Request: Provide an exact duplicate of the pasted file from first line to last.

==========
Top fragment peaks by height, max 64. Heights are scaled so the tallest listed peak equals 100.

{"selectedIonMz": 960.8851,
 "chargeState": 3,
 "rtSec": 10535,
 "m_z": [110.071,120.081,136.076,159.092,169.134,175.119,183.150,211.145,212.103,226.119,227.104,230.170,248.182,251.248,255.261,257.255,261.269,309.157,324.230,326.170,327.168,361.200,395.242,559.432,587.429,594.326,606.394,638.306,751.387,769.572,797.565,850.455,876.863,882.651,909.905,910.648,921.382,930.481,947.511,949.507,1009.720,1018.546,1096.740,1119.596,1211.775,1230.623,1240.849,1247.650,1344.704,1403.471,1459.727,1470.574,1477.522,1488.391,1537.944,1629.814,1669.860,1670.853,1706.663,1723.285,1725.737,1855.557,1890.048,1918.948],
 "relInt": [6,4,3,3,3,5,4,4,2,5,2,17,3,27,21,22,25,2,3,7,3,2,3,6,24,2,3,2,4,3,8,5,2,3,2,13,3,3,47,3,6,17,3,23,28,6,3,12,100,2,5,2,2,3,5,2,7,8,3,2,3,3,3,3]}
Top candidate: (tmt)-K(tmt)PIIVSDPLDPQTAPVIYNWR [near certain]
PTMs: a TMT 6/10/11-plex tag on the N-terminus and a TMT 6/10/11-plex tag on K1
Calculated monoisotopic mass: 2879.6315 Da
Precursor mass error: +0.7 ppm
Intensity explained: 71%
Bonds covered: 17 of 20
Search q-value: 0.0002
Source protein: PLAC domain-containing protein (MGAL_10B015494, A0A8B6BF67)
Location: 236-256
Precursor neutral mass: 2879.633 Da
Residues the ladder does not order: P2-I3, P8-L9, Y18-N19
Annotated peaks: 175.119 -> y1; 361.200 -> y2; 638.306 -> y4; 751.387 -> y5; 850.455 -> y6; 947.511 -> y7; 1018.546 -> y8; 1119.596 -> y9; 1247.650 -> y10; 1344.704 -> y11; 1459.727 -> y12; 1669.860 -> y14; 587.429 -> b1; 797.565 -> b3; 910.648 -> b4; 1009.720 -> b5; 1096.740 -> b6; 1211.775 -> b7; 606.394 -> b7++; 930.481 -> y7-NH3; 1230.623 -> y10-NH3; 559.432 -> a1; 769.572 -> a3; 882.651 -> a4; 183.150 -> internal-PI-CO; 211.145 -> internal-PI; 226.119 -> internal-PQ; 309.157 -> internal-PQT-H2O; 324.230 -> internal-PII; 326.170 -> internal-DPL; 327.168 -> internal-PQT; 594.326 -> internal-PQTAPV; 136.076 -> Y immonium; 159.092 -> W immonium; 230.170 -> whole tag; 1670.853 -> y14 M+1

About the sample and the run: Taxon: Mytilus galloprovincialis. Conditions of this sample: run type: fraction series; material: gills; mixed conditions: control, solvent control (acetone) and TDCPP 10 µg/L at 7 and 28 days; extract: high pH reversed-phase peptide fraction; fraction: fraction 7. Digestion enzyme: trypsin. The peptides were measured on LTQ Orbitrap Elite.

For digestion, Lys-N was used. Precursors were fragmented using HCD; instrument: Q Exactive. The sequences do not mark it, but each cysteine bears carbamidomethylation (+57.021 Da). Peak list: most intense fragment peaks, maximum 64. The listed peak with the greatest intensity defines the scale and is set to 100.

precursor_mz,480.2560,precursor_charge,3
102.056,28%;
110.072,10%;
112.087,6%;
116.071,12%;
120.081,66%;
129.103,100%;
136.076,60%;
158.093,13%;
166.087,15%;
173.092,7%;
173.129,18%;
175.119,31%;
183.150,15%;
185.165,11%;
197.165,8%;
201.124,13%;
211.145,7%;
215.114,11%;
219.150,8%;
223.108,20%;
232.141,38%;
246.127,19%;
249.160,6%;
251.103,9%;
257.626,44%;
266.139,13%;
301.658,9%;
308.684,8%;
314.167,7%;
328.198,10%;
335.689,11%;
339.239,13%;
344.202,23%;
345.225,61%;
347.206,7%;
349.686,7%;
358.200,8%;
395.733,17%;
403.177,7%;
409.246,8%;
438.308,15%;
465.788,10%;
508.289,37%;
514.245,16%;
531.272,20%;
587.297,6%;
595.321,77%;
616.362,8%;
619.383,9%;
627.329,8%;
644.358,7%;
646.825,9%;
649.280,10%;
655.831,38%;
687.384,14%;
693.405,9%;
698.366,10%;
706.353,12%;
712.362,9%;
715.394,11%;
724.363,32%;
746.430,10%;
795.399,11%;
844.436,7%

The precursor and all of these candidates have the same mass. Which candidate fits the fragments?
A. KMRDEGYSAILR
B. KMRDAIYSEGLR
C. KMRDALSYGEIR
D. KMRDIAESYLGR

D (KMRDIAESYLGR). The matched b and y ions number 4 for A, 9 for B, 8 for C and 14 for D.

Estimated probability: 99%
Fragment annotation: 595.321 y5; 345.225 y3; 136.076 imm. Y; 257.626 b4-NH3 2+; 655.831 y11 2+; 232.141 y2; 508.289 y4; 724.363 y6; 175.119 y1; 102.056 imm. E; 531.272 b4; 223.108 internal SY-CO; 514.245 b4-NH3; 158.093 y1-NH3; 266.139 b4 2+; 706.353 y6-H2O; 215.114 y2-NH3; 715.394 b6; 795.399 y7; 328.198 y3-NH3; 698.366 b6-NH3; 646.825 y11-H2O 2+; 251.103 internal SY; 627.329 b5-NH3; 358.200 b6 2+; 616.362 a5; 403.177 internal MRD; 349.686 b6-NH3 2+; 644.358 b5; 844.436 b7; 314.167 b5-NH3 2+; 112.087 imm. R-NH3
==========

Top fragment peaks by height, max 64. Heights are scaled so the tallest listed peak equals 100.

{"selectedIonMz": 960.8851,
 "chargeState": 3,
 "rtSec": 10535,
 "m_z": [110.071,120.081,136.076,159.092,169.134,175.119,183.150,211.145,212.103,226.119,227.104,230.170,248.182,251.248,255.261,257.255,261.269,309.157,324.230,326.170,327.168,361.200,395.242,559.432,587.429,594.326,606.394,638.306,751.387,769.572,797.565,850.455,876.863,882.651,909.905,910.648,921.382,930.481,947.511,949.507,1009.720,1018.546,1096.740,1119.596,1211.775,1230.623,1240.849,1247.650,1344.704,1403.471,1459.727,1470.574,1477.522,1488.391,1537.944,1629.814,1669.860,1670.853,1706.663,1723.285,1725.737,1855.557,1890.048,1918.948],
 "relInt": [6,4,3,3,3,5,4,4,2,5,2,17,3,27,21,22,25,2,3,7,3,2,3,6,24,2,3,2,4,3,8,5,2,3,2,13,3,3,47,3,6,17,3,23,28,6,3,12,100,2,5,2,2,3,5,2,7,8,3,2,3,3,3,3]}
Top candidate: (tmt)-K(tmt)PIIVSDPLDPQTAPVIYNWR [near certain]
PTMs: a TMT 6/10/11-plex tag on the N-terminus and a TMT 6/10/11-plex tag on K1
Calculated monoisotopic mass: 2879.6315 Da
Precursor mass error: +0.7 ppm
Intensity explained: 71%
Bonds covered: 17 of 20
Search q-value: 0.0002
Source protein: PLAC domain-containing protein (MGAL_10B015494, A0A8B6BF67)
Location: 236-256
Precursor neutral mass: 2879.633 Da
Residues the ladder does not order: P2-I3, P8-L9, Y18-N19
Annotated peaks: 175.119 -> y1; 361.200 -> y2; 638.306 -> y4; 751.387 -> y5; 850.455 -> y6; 947.511 -> y7; 1018.546 -> y8; 1119.596 -> y9; 1247.650 -> y10; 1344.704 -> y11; 1459.727 -> y12; 1669.860 -> y14; 587.429 -> b1; 797.565 -> b3; 910.648 -> b4; 1009.720 -> b5; 1096.740 -> b6; 1211.775 -> b7; 606.394 -> b7++; 930.481 -> y7-NH3; 1230.623 -> y10-NH3; 559.432 -> a1; 769.572 -> a3; 882.651 -> a4; 183.150 -> internal-PI-CO; 211.145 -> internal-PI; 226.119 -> internal-PQ; 309.157 -> internal-PQT-H2O; 324.230 -> internal-PII; 326.170 -> internal-DPL; 327.168 -> internal-PQT; 594.326 -> internal-PQTAPV; 136.076 -> Y immonium; 159.092 -> W immonium; 230.170 -> whole tag; 1670.853 -> y14 M+1

About the sample and the run: Taxon: Mytilus galloprovincialis. Conditions of this sample: run type: fraction series; material: gills; mixed conditions: control, solvent control (acetone) and TDCPP 10 µg/L at 7 and 28 days; extract: high pH reversed-phase peptide fraction; fraction: fraction 7. Digestion enzyme: trypsin. The peptides were measured on LTQ Orbitrap Elite.

For digestion, Lys-N was used. Precursors were fragmented using HCD; instrument: Q Exactive. The sequences do not mark it, but each cysteine bears carbamidomethylation (+57.021 Da). Peak list: most intense fragment peaks, maximum 64. The listed peak with the greatest intensity defines the scale and is set to 100.

precursor_mz,480.2560,precursor_charge,3
102.056,28%;
110.072,10%;
112.087,6%;
116.071,12%;
120.081,66%;
129.103,100%;
136.076,60%;
158.093,13%;
166.087,15%;
173.092,7%;
173.129,18%;
175.119,31%;
183.150,15%;
185.165,11%;
197.165,8%;
201.124,13%;
211.145,7%;
215.114,11%;
219.150,8%;
223.108,20%;
232.141,38%;
246.127,19%;
249.160,6%;
251.103,9%;
257.626,44%;
266.139,13%;
301.658,9%;
308.684,8%;
314.167,7%;
328.198,10%;
335.689,11%;
339.239,13%;
344.202,23%;
345.225,61%;
347.206,7%;
349.686,7%;
358.200,8%;
395.733,17%;
403.177,7%;
409.246,8%;
438.308,15%;
465.788,10%;
508.289,37%;
514.245,16%;
531.272,20%;
587.297,6%;
595.321,77%;
616.362,8%;
619.383,9%;
627.329,8%;
644.358,7%;
646.825,9%;
649.280,10%;
655.831,38%;
687.384,14%;
693.405,9%;
698.366,10%;
706.353,12%;
712.362,9%;
715.394,11%;
724.363,32%;
746.430,10%;
795.399,11%;
844.436,7%

The precursor and all of these candidates have the same mass. Which candidate fits the fragments?
A. KMRDEGYSAILR
B. KMRDAIYSEGLR
C. KMRDALSYGEIR
D. KMRDIAESYLGR

D (KMRDIAESYLGR). The matched b and y ions number 4 for A, 9 for B, 8 for C and 14 for D.

Estimated probability: 99%
Fragment annotation: 595.321 y5; 345.225 y3; 136.076 imm. Y; 257.626 b4-NH3 2+; 655.831 y11 2+; 232.141 y2; 508.289 y4; 724.363 y6; 175.119 y1; 102.056 imm. E; 531.272 b4; 223.108 internal SY-CO; 514.245 b4-NH3; 158.093 y1-NH3; 266.139 b4 2+; 706.353 y6-H2O; 215.114 y2-NH3; 715.394 b6; 795.399 y7; 328.198 y3-NH3; 698.366 b6-NH3; 646.825 y11-H2O 2+; 251.103 internal SY; 627.329 b5-NH3; 358.200 b6 2+; 616.362 a5; 403.177 internal MRD; 349.686 b6-NH3 2+; 644.358 b5; 844.436 b7; 314.167 b5-NH3 2+; 112.087 imm. R-NH3